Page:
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Monday, July 11, 2016

It's Monday, What are You Reading? The First Congress

It's Monday, What are You Reading?
The First Congress: 
How James Madison, George Washington, and a Group of Extraordinary Men Invented the Government 
by Fergus M. Bordewich

This post is the one-hundred and thirteenth entry for this meme suggested by Sheila@ One Persons Journey Through A World of Books. [Entries 22-25 in the series were posted at  the Dr. Bill Tells Ancestor Stories]

This is one of two books on my Wish List that Nancy got me for my birthday, from Amazon…this one in Kindle Edition, which I read on my iPad Mini. Therefore, I read this book in bits and pieces between other reading of news articles from many sources, Facebook, and my two games. I’m only a couple of chapters in but am already seeing that the arguments on the floor of Congress in those first few days of trying to create a government out of the approved Constitution are over many of the same issues and the same approaches now, as then. Oh, my! ;-) I am really not surprised, of course. Different folks see the same issues differently, depending on their individual viewpoints and agendas. That has not changed, and will not change, in a democratic republic - long may it live!!! ;-)

Book Description from Amazon:

The little known story of perhaps the most productive Congress in US history, the First Federal Congress of 1789–1791.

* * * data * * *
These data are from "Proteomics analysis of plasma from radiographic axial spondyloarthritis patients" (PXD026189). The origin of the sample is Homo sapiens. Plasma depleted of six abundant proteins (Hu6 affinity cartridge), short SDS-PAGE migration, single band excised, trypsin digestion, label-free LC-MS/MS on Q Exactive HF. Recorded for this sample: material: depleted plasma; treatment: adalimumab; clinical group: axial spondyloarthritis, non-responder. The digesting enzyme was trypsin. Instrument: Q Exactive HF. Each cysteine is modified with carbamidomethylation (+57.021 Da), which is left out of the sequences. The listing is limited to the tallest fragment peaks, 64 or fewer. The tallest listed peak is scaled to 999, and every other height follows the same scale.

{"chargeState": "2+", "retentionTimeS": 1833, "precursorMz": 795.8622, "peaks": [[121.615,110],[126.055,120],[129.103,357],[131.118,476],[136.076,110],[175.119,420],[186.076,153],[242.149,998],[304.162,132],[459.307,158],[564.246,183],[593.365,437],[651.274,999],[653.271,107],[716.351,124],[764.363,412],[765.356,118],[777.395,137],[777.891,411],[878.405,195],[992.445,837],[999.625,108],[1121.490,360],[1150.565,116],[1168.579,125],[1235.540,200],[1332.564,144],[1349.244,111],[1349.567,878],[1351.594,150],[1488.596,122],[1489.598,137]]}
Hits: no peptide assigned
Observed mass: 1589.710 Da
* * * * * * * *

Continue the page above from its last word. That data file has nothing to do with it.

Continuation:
The First Congress was the most important in US history, says prizewinning author and historian Fergus Bordewich, because it established how our government would actually function. Had it failed—as many at the time feared it would—it’s possible that the United States as we know it would not exist today.

The Constitution was a broad set of principles. It was left to the members of the First Congress and President George Washington to create the machinery that would make the government work. Fortunately, James Madison, John Adams, Alexander Hamilton, and others less well known today, rose to the occasion. During two years of often fierce political struggle, they passed the first ten amendments to the Constitution; they resolved bitter regional rivalries to choose the site of the new national capital; they set in place the procedure for admitting new states to the union; and much more. But the First Congress also confronted some issues that remain to this day: the conflict between states’ rights and the powers of national government; the proper balance between legislative and executive power; the respective roles of the federal and state judiciaries; and funding the central government. Other issues, such as slavery, would fester for decades before being resolved.

The First Congress tells the dramatic story of the two remarkable years when Washington, Madison, and their dedicated colleagues struggled to successfully create our government, an achievement that has lasted to the present day.
Happy Reading!

Dr. Bill  ;-)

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